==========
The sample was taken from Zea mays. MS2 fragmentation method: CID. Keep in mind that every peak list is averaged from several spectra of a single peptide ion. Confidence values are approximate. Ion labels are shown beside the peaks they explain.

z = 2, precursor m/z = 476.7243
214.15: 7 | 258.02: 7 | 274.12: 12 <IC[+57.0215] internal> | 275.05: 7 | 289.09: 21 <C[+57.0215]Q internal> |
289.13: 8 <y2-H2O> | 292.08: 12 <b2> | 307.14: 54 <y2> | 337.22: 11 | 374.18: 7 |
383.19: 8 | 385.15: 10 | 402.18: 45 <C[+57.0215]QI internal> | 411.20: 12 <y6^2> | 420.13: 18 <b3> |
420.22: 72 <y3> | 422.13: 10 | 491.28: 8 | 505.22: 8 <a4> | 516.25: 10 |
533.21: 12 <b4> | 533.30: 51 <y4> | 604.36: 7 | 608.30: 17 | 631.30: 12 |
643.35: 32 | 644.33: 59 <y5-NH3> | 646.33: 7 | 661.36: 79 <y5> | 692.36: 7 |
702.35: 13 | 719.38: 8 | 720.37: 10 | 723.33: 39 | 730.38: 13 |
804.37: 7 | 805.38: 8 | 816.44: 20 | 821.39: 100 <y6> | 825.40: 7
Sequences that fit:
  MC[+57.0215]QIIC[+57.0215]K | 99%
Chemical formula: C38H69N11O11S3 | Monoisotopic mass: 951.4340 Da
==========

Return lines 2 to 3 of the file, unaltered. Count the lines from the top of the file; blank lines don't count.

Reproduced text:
z = 2, precursor m/z = 476.7243
214.15: 7 | 258.02: 7 | 274.12: 12 <IC[+57.0215] internal> | 275.05: 7 | 289.09: 21 <C[+57.0215]Q internal> |